It’s unanimous: the honeymoon is over in China. After experiencing spectacular growth exceeding 20% in the past two years, the automobile sector is in the doldrums. Chinese car manufacturers are announcing job cuts.
According to reports published by JD Power, the increase in auto sales has slowed down to 6.7% this year, as opposed to 22% in 2007 and 26% in 2006. Auto manufacturers have announced a reduction in mass production.
PSA Peugeot Citroën, an affiliate of Dongfeng Motor in China, has decided not to renew the contracts of 1,000 temporary workers on their Wuhan site. Volkswagen, which counts on China for 15% of its worldwide auto sales, announced in September that it was closing 700 jobs, after reduced production in its Changchun factory.
Chinese media have reported that Ford (US), BMW (Germany) and Chery (China) have also reduced their staff, over the last few weeks. Ford Motor China only reported a 6% annual increase for personal cars for the first nine months of 2008. Volkswagen China fared better, with a 13.1% rise in the past 12 months .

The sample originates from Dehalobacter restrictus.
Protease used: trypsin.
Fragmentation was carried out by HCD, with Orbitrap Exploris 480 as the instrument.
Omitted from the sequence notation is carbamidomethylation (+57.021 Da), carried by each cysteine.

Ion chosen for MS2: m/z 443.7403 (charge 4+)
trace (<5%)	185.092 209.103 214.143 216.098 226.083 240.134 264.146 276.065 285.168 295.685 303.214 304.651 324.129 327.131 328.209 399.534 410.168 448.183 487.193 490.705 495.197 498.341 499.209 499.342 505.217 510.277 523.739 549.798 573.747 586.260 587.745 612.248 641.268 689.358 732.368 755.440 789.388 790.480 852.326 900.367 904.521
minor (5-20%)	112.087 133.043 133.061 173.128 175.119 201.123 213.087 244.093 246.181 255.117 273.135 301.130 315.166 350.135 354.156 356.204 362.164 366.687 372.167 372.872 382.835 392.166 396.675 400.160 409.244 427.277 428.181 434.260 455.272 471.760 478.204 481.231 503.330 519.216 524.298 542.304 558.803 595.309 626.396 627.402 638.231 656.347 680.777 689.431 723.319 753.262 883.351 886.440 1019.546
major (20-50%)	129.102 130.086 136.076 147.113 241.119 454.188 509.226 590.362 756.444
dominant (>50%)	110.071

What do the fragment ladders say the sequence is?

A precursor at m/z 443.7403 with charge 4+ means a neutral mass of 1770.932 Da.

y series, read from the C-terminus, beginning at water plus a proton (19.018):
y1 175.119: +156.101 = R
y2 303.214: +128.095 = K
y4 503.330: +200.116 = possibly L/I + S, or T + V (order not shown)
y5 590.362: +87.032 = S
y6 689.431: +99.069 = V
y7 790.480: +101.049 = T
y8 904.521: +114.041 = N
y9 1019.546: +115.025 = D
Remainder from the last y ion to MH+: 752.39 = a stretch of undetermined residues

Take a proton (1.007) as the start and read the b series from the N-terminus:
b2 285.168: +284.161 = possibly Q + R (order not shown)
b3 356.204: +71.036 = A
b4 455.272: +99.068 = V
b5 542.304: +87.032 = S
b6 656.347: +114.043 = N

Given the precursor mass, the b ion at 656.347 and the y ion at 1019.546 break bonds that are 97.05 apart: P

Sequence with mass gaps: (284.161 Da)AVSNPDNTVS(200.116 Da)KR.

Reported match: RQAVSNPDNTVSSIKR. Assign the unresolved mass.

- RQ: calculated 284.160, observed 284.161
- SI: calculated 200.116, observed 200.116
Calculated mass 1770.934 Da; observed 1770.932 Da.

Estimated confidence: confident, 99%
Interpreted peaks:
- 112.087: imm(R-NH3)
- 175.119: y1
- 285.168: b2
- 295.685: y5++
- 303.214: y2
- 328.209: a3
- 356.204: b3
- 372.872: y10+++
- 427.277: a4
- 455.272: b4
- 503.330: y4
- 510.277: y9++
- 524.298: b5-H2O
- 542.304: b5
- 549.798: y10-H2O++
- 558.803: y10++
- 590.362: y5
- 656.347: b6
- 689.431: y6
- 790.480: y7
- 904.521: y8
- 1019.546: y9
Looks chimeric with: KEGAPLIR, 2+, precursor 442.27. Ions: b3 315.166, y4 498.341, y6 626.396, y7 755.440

A slowing economy, a rise in petrol prices
The fall of auto sales in China started to become evident in the summer of 2008. In July, they pulled back 4% from the figures reported during July of the previous year.
Auto manufacturers assumed it was temporary and linked to rising fuel prices, the impact of the many natural catastrophes that hit the nation in the beginning of 2008 (including earthquakes in Sichuan and flooding), or new guidelines to combat traffic in Beijing leading up to the 2008 summer Olympics. But the market never picked up.
The Shanghai stock market dropped 70% in just one year. Raw materials continue to be increasingly expensive but revenues have stagnated. Consumers remain unmotivated.
The Chinese auto sector, while still more robust than its counterpart in Europe and in the US, is expected to stagnate in 2009. China, which has 1.3 billion inhabitants, only has 168 million auto vehicles, of which only 40.18 million are private cars.